The baby on Beth's shoulder chose this moment to puke. Don't worry. Not a drop hit the sacred floors of Graceland. My left shoe caught it all. Beth started to apologize but I stopped her. "I know just how the kid feels." The shoe self destructed some 20 hours later.
Next we headed for the pool room. This room has some form of tapestry on each wall and the ceiling also. It reminded me of a giant, square, paisley tent. This is also where the trailer park psychic saw the ghost of Elvis. I guess billiards and the after life sort of go together. I wonder what effect this news would have on theologians and philosophers .
Next up was the Jungle room. We've been informed that this was one of Elvis' favorite rooms. The stairs on the way up from the basement are carpeted in green shag. Not just the floor but the walls and ceilings as well. This trend continues in the Jungle room. Carpet is on the ceiling. I stand in awe. Billy Bob made the comment that Elvis was probably the first person to think of putting carpet on the ceiling.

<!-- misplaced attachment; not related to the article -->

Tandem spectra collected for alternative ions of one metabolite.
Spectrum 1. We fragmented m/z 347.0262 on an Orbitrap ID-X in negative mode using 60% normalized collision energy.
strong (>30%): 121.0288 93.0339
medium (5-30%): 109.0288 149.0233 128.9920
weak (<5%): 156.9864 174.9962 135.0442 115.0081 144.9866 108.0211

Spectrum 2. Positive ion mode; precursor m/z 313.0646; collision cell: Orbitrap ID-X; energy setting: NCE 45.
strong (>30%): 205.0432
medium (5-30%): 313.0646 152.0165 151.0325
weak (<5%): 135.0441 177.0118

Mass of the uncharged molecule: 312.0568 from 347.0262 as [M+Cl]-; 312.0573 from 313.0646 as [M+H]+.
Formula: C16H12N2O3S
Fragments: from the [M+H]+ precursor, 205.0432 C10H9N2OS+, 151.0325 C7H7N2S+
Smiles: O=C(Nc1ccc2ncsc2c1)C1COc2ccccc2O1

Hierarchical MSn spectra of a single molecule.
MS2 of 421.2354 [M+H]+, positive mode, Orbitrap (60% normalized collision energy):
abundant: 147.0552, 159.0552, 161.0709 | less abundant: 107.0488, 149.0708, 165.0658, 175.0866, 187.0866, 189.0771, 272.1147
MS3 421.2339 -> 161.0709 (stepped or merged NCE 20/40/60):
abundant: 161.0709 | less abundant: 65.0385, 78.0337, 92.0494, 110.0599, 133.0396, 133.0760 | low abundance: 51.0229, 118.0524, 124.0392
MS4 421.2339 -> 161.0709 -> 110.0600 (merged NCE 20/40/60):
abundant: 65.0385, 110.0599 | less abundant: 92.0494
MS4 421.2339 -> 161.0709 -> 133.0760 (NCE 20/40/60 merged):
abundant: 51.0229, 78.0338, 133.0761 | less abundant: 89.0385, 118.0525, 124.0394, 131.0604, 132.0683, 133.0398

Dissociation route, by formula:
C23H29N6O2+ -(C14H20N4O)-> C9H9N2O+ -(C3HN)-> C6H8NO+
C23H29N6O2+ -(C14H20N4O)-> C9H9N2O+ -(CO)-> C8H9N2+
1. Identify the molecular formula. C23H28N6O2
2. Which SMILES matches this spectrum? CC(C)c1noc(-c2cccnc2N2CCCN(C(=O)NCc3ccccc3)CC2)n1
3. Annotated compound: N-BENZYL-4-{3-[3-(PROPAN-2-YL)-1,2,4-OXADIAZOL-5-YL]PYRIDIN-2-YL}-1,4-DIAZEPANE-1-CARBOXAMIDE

"No," I mummer, "he's the first person to think of it and not think it was stupid"
Apparently Elvisians have good hearing because I got several scowls. After that I didn't see much of either group.
Next on the tour was the office area. The only really interesting thing about it was the fact that there as a shooting range in the same building. Next came the Graceland museum and finally the racquetball court/Elvis monument. This was actually one of the more tasteful exhibits.
Finally we near the end of the tour at the "really final" resting place of the King. Apparently his last "final" resting place wasn't secure enough so they moved him to Graceland. It was here that we caught up with the Elvisians. Group one was in respectful silence while group two was wondering who was actually buried there. "Maybe it's Jimmy Hoffa" I say in my most innocent voice. I could see the look on all of the Elvisians. They had one thought on their respective pea brains; Kill the Heretic.
A short bus ride and many dirty looks later found us back at the Elvis strip mall where we were forced to buy Elvis souvenirs. I noticed a strange look in my co-worker's eyes. He began to have that same sort of vacant expression on his face characteristic of Elvisians. Parchi drove us forward into shop after shop, museum after museum, all at a pace the would kill Mongols. He had to see it all. He had to do it all. I had to stop him before a UFO abducted him and subjected him to rectal probes.